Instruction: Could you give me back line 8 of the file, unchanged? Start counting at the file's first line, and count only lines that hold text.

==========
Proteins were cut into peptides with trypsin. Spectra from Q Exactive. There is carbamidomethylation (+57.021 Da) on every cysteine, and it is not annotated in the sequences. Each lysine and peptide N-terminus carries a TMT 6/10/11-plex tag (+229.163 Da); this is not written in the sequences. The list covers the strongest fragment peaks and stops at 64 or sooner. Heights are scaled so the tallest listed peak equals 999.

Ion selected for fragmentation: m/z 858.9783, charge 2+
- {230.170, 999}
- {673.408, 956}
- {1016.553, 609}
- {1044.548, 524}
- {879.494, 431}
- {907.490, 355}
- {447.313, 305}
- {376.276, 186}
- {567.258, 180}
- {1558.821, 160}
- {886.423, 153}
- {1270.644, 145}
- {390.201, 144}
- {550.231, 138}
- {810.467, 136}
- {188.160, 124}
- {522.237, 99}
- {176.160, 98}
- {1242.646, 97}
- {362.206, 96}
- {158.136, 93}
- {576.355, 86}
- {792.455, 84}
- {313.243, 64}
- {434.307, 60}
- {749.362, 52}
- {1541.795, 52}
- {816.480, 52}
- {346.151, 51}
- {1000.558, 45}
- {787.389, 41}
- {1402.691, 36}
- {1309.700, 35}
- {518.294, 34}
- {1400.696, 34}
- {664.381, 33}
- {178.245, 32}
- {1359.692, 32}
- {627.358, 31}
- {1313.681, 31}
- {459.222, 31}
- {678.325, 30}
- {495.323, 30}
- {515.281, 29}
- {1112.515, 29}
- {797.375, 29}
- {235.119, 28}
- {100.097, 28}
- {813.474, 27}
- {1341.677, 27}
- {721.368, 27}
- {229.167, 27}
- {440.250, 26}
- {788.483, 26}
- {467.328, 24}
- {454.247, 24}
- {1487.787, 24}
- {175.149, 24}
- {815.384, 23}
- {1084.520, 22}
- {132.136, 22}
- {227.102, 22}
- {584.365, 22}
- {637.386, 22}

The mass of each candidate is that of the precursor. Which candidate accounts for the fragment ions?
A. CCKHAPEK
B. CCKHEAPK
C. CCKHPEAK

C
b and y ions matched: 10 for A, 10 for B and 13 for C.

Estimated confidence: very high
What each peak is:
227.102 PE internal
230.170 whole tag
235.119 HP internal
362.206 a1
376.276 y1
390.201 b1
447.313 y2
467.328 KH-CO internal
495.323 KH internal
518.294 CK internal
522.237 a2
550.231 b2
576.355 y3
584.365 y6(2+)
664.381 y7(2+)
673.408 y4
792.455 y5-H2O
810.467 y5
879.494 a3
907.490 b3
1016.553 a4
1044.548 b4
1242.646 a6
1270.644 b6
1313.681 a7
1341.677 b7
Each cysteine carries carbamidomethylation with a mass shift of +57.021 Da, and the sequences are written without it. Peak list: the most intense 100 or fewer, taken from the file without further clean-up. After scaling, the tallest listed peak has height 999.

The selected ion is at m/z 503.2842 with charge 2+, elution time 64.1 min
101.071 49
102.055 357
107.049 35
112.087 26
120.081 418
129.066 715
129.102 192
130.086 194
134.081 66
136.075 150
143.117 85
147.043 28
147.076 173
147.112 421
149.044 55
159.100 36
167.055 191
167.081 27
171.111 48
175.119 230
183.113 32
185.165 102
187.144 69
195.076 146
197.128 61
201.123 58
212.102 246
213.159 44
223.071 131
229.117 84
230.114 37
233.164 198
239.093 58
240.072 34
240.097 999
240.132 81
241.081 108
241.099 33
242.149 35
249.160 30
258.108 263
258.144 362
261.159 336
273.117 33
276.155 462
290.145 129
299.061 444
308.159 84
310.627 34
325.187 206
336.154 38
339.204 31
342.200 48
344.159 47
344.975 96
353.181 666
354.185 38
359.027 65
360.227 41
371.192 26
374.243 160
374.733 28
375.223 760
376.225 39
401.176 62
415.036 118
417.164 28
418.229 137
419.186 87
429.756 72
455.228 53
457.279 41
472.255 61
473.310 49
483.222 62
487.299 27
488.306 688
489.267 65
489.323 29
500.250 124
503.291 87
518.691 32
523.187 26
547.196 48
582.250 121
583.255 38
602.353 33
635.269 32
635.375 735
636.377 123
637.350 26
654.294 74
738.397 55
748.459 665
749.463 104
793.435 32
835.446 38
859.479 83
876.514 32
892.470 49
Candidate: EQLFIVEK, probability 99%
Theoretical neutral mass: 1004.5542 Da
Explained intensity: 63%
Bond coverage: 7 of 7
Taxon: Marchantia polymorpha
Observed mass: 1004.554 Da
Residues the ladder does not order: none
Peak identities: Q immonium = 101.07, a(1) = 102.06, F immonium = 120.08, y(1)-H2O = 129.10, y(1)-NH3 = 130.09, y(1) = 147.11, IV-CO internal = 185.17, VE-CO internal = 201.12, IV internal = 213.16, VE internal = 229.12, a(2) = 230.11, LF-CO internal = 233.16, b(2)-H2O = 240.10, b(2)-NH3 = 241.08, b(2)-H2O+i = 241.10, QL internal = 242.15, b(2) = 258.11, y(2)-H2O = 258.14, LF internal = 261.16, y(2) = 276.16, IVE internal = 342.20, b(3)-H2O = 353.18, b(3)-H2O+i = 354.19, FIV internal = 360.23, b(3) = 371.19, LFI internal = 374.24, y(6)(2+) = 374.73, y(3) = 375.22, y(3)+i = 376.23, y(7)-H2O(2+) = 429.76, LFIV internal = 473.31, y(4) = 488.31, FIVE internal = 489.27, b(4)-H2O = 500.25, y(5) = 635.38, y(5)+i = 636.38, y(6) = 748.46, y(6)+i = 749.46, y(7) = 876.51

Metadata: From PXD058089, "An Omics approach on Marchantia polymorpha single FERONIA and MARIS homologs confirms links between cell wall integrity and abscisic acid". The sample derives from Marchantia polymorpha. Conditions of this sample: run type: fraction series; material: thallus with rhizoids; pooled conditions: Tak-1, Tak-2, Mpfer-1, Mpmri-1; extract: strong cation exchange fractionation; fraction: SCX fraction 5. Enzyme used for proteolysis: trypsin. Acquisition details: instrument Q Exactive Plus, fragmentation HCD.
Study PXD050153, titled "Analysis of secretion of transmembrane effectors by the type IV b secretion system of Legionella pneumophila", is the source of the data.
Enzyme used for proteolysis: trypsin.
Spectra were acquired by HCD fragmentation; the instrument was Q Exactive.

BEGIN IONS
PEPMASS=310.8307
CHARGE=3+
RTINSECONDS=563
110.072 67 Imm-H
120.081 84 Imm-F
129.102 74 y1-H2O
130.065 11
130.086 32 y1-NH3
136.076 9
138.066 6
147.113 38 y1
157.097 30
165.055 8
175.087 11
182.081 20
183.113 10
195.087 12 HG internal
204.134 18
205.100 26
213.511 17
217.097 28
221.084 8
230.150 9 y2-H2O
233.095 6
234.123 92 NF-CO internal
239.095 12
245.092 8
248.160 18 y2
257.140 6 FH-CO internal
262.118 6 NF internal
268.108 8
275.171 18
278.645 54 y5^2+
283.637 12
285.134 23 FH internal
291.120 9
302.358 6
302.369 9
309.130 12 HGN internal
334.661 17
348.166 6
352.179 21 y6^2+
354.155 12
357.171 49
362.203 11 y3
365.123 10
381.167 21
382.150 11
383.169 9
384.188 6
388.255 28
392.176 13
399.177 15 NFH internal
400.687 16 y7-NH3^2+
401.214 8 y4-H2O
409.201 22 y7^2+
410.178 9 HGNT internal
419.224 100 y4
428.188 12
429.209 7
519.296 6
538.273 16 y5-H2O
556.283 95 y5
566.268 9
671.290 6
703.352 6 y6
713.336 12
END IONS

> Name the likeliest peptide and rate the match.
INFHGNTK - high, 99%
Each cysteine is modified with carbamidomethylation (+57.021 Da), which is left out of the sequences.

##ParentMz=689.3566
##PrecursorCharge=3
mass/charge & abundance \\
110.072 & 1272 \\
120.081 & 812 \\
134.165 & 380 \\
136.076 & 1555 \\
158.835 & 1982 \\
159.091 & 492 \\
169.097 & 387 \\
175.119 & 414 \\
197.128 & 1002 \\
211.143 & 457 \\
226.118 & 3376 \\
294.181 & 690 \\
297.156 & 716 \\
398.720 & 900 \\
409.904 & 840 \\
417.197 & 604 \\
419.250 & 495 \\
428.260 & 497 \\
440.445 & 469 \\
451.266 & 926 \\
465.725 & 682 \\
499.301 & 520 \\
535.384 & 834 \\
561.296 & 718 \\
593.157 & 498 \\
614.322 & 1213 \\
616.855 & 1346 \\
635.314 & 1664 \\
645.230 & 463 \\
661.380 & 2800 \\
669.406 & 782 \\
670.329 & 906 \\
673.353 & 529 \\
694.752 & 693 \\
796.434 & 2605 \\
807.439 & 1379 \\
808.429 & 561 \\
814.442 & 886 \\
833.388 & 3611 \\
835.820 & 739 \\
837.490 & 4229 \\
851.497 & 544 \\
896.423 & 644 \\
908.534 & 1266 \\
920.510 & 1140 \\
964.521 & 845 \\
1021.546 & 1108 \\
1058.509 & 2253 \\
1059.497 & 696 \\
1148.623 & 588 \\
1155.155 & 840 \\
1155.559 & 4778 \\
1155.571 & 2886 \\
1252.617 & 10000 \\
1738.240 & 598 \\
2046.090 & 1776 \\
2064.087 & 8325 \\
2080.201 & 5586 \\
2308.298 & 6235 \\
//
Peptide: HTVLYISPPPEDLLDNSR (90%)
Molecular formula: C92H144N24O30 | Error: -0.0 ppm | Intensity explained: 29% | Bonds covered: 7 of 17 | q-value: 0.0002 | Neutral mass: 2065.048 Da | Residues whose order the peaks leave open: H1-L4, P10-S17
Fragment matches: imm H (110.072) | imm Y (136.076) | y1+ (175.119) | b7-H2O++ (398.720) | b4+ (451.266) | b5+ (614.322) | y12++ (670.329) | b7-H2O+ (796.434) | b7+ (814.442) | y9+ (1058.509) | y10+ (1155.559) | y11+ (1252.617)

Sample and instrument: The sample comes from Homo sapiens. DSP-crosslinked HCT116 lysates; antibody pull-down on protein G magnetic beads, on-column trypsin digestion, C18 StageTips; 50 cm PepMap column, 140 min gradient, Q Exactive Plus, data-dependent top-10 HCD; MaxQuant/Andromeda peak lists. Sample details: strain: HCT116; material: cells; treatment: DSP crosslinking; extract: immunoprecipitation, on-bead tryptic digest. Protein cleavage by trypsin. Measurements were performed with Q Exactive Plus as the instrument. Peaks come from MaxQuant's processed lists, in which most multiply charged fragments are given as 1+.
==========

- {907.490, 355}